The Ridge isn’t on board with the Port Authority’s tunnel vision.
Bay Ridge’s community board will not support any of the authority’s proposals to improve cross harbor shipping, because all the plans would burdens on the neighborhood, but the Port Authority can’t say how great those burdens could be.
“Looking at the different alternatives, it does seem like we’re going to be the hub,” said Community Board 10 transportation committee chairwoman Jaynemarie Capetanakis at a March 16 meeting. “It’s something that could potentially change the fabric of the community, so until we have more specific information, we cannot endorse anything at this time.”
The authority has floated 10 different plans to bring more cargo directly across the harbor from New Jersey into Brooklyn, by rail or boat. But every proposal makes use of the 65th Street Rail Yards, and could bring anywhere between a dozen and several hundred trucks to the area on a daily basis.
Port Authority representatives haven’t been able to answer residents’ questions about where the trucks would be going, how much noise trains would make, or how far their vibrations will travel.
A cross-harbor rail tunnel could be the most disruptive infrastructure project in Bay Ridge since Bob Moses plowed under 800 homes and businesses to build a ramp for the Verrazano-Narrows Bridge, board members said.
“This is probably the biggest thing this community has ever faced,” said CB10 chairman Brian Kieran.
The board filed a formal response to the Port Authority’s plans on March 19 — endorsing no proposal but singling out five it would like the authority to investigate further in subsequent impact studies — two options for floating cargo across the harbor, two tunnel options, and doing nothing at all.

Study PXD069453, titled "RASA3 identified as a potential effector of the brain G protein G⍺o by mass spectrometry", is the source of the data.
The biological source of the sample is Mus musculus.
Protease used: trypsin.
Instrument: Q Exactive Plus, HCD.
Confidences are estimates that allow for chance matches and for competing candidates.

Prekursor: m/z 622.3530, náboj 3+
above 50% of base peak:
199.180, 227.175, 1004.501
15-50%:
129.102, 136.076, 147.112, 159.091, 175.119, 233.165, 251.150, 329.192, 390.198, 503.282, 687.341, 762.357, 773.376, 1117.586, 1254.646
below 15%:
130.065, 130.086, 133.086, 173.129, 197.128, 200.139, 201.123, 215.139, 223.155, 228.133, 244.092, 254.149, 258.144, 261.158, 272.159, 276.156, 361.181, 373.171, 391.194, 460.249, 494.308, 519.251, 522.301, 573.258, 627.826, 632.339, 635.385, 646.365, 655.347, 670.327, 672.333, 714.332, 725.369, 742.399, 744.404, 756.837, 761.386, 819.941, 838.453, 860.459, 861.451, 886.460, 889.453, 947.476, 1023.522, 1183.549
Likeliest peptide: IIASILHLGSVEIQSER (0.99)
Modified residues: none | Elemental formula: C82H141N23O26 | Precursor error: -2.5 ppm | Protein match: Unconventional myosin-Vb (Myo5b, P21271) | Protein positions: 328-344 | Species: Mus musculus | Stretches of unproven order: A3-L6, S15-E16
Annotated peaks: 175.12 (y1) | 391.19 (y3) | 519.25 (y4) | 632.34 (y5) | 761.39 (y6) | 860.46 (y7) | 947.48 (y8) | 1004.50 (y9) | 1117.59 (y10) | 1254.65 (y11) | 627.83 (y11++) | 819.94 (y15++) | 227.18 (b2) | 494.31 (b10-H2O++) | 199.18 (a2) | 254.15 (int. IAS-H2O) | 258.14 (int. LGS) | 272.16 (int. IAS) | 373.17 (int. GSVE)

But the committee is leaning toward the cheapest alternatives that would bring the fewest number of trucks to Bay Ridge.
“Looking over the five float choices, two stood out for us — rail car float and truck float — which present the lowest tech and the lowest cost and make the best use of the systems available,” Capetanakis said.
Residents are split on whether the they support the Port Authority’s push to bolster cross-harbor shipping, but many consider it a fait accompli that the Authority will enact some plan. But not longtime board member Allen Bortnick — architect of the “Bortnick Plan” to enhance pedestrian safety at the intersection of 86th Street and Fourth Avenue — who suggested the Port Authority 86 the tunnel plan and instead entice truckers to use existing crossings by lowering tolls overnight.
Other board members said that plan would create problems of its own, including necessitating a staging area where trucks could wait out the higher-toll peak hours.
A Port Authority spokesman said the authority is not considering new plans.
The bi-state agency stopped collecting public comment on its plans on March 20, and it plans to use the responses it received to pare down its list of proposals before a deeper environmental-impact review of the remainder this summer, according to a Port Authority spokesman.